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•  Worship and prayer-- corporately as a congregation, privately in our homes, and publicly in God's world.

Forgiveness and healing--
in our church, among our families and friends, and throughout our community.

  Faith-building-- forming our minds on the mind of Christ, with each household a community of faith and each gathering a cherished opportunity to share and grow in Christ.

Hospitality--  treasuring everyone who comes our way, striving to be faithful friends and working to help all in need.

Good Citizenship-- both of the Kingdom of God and the govern-
ments of this world, seeking justice, peace and dignity for all people.

•  Caretakers of God's Blessings
thankful for all of God's blessings, showing reverence for God's creation, and living every day mindful of our duty to God.

We Pledge  to be a home for one another and welcome new friends on the journey.

Adapted from David J. Schlafer and Timothy F. Sedgwick, Preaching What We Practice.  Moorehouse Publishing (Harrisburg PA, 2007)

Rector, Ed Pickup
"Sinning that grace may abound"

Many Christians are so obsessed with salvation that they forget about sanctification.  Paul writes about this in the Epistle lesson, Romans 6:1-11.  Apparently some were so taken by God’s grace, that they took God’s mercy for granted.  Paul writes “Should we continue to sin in order that grace may abound?  By no means!”

Our sins insult God and injure the goodness of God’s creation.  When God created the heavens and the earth (Genesis 1:1-2:4), after each day’s work God affirmed the goodness of creation.  “And it was good,” God says over and over again.  And the Bible affirms repeatedly, “And it was so.”

This good world is marred by our sinfulness.  But thanks be to God, the most we can do in our sins is put a smudge on its goodness, a little tarnish on the silver as it were.  We cannot make this good world bad.

So, we don’t live a good life in order to get through the pearly gates.  That’s been taken care of already through the mercy, grace and loving-kindess of our Savior.  Instead, we live a good life out of gratitude for the gift we have already received in baptism.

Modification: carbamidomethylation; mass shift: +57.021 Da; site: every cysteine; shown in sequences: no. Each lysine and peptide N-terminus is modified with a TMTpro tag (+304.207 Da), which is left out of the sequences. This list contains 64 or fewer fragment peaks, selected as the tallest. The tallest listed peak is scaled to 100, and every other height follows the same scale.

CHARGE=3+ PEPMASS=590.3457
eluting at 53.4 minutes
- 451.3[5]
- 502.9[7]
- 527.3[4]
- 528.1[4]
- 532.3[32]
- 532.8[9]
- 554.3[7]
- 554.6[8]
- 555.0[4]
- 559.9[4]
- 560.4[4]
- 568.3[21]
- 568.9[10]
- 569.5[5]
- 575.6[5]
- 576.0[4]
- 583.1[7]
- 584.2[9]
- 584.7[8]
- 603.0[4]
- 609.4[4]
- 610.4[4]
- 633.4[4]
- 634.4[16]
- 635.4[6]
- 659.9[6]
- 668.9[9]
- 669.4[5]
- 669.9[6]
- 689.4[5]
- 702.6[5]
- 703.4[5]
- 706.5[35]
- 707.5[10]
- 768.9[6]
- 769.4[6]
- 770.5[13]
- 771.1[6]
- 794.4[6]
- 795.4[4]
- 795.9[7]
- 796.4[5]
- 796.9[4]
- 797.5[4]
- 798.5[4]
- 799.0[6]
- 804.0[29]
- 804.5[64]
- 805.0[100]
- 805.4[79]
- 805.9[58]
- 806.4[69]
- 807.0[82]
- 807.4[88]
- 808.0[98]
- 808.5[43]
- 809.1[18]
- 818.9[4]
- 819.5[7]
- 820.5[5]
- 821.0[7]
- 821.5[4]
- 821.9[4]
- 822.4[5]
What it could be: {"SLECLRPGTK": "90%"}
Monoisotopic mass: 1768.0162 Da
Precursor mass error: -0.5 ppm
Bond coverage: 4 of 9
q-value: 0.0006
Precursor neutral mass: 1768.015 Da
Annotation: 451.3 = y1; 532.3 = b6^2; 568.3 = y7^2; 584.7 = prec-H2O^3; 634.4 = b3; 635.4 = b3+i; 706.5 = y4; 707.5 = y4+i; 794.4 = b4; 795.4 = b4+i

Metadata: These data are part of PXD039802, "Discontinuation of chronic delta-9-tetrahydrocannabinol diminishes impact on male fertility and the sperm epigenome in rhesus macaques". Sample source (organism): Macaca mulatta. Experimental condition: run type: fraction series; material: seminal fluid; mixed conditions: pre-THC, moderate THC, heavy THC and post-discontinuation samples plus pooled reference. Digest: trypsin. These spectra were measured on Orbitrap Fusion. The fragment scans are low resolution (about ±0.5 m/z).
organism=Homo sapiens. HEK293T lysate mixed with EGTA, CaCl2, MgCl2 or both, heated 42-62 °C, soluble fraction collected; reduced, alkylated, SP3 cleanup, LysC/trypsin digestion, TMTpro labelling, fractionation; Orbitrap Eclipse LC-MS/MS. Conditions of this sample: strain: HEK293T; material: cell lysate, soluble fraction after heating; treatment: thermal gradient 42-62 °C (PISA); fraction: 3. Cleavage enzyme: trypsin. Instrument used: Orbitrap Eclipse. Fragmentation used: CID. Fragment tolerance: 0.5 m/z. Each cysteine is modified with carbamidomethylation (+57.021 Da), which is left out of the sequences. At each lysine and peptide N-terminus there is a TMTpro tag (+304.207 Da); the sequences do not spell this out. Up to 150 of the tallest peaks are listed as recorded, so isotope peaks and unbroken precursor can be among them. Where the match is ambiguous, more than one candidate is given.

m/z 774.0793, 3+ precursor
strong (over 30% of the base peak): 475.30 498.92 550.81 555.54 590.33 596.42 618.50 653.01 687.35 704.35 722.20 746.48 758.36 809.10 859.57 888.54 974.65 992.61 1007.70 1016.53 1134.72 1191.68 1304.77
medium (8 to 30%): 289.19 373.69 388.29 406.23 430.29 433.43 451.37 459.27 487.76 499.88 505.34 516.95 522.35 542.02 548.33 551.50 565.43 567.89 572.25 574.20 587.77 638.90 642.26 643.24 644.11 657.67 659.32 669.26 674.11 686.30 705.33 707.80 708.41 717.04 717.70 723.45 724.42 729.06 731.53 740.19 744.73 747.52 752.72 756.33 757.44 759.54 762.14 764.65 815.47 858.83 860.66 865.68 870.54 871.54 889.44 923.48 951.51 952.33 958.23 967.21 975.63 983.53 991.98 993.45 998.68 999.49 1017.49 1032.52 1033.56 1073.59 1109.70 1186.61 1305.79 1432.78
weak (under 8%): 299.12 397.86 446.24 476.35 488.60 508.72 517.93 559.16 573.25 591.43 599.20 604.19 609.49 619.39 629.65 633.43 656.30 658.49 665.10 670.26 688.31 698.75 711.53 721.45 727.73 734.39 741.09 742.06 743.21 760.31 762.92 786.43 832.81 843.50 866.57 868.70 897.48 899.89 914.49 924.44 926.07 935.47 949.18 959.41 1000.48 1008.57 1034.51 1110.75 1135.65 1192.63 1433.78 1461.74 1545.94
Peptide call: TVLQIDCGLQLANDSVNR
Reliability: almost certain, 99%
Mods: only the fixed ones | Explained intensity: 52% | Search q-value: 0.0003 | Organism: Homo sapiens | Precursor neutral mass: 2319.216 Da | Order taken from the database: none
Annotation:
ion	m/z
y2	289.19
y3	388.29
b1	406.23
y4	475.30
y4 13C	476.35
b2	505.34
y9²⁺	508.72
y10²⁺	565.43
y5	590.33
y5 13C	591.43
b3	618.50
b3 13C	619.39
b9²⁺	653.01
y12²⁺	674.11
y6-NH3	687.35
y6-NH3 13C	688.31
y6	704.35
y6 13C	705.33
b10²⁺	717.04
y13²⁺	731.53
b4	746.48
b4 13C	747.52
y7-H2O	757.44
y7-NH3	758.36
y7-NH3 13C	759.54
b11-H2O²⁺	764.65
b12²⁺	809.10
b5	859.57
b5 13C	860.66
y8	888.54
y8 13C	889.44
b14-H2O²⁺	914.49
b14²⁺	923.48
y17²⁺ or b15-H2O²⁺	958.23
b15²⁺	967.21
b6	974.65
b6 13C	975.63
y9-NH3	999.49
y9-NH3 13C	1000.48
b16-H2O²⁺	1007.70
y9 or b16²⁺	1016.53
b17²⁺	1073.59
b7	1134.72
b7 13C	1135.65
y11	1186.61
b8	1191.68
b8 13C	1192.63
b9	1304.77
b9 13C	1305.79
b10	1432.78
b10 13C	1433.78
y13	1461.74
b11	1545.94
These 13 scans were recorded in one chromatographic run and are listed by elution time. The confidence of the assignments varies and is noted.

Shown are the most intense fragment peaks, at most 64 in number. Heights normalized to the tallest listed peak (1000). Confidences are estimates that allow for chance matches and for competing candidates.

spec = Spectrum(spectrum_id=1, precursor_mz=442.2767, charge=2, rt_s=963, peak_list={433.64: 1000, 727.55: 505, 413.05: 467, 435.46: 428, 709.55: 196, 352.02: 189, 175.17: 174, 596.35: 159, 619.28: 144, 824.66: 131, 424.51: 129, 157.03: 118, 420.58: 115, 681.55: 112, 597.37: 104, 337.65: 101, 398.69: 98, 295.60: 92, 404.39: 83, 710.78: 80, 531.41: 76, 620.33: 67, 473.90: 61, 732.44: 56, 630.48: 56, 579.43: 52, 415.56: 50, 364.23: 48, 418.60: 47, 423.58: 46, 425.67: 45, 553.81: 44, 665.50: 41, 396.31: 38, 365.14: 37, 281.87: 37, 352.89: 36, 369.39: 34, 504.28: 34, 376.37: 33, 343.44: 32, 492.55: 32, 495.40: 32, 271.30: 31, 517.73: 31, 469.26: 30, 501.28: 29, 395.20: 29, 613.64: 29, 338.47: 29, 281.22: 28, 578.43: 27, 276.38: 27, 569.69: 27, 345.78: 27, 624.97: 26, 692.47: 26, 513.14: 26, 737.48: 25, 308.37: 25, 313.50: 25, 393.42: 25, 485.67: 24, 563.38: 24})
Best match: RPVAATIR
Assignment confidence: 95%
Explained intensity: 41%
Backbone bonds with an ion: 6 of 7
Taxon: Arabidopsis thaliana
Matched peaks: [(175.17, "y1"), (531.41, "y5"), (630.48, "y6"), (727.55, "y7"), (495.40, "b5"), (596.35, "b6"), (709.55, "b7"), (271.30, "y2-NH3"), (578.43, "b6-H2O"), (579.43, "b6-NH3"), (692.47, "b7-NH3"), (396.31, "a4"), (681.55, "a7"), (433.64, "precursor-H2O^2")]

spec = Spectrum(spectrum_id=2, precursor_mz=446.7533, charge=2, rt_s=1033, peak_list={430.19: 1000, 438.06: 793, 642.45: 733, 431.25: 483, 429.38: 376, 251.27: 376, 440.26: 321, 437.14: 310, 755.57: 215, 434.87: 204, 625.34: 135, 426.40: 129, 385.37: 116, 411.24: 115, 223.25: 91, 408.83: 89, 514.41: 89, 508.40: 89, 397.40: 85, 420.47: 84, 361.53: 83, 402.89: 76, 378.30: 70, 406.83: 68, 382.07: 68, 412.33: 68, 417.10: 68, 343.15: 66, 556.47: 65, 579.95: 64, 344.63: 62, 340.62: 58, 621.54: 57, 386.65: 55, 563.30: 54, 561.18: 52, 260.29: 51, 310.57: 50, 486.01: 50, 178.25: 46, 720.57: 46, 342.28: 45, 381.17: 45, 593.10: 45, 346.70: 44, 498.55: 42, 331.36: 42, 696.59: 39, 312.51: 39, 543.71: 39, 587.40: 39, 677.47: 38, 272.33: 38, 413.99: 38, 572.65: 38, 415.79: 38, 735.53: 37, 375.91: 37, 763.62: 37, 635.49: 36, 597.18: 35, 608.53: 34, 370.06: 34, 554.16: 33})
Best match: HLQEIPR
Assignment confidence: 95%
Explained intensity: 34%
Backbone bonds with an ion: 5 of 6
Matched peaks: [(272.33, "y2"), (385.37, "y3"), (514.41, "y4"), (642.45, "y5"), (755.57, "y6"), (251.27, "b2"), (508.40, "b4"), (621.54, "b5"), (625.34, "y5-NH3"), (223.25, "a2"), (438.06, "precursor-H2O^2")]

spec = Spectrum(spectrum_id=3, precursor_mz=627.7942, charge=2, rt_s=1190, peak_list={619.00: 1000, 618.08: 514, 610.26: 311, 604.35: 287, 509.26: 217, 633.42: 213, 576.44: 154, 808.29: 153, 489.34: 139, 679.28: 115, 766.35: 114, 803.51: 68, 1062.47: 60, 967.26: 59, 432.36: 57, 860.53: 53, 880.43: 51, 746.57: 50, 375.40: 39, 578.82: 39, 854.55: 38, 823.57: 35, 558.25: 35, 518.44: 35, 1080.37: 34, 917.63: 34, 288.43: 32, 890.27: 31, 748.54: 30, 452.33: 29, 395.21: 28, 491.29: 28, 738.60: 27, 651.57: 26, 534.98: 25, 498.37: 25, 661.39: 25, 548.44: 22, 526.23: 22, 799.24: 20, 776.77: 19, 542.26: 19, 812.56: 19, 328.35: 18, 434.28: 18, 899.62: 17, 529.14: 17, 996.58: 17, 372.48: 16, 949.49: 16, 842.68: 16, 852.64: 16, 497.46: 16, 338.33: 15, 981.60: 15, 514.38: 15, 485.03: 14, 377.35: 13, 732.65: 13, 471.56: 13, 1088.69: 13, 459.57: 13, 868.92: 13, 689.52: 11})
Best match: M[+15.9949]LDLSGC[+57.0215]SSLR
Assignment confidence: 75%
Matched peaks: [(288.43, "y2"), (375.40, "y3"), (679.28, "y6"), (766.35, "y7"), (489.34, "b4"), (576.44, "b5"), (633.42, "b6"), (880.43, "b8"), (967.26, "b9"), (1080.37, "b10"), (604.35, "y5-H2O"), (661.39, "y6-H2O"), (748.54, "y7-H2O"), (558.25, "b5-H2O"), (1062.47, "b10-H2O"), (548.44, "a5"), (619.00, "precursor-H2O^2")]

Paul continues “Don’t you know that all of us who have been baptized into Christ Jesus were baptized into his death?  Therefore we have been buried with him by baptism into death, so that, just as Christ was raised from the dead by the glory of the Father, so we too might walk in newness of life.”

Our baptism liberates us from carrying the weight of our sins.  We are, as the hymn puts it, “forgiven, loved and free.”  Paul writes “So you also must consider yourselves dead to sin and alive to God in Christ Jesus.”

With Christ dwelling in us and we in Him, and with our sins left behind after baptism, we are free to live abundant lives, invited to participate in God’s ministry as partners with our Lord.  We do not want to burden God’s mercy and grace with additional sins, because we want to live lives that are pleasing to God.  We want to assist God in removing the tarnish from the goodness of creation. We, like Abraham, want to be people through whom the whole world is blessed.

What tremendous good news this is.  Instead of guilt being the “stock in trade” for the church in order to make people feel guilty, liberation is our focus.  Instead of condemning others, our focus should be on building them up, encouraging us all to lead better lives.  Instead of climbing on the backs of others in order to get ahead, our focus needs to be on extending them a helping hand.

In that way, we help polish the human tarnish off of the goodness of creation.  In that way, we help God clean the smudges off this good world.  And in that way, we can help God’s grace abound as our focus changes from using people and loving things to loving people and using things.

Click here for This Coming 

Sunday's readings

August 24, 2014

The Eleventh Sunday after Pentecost, 8:00 HE II & 10:30 MP & HE I

 July-August Newsletter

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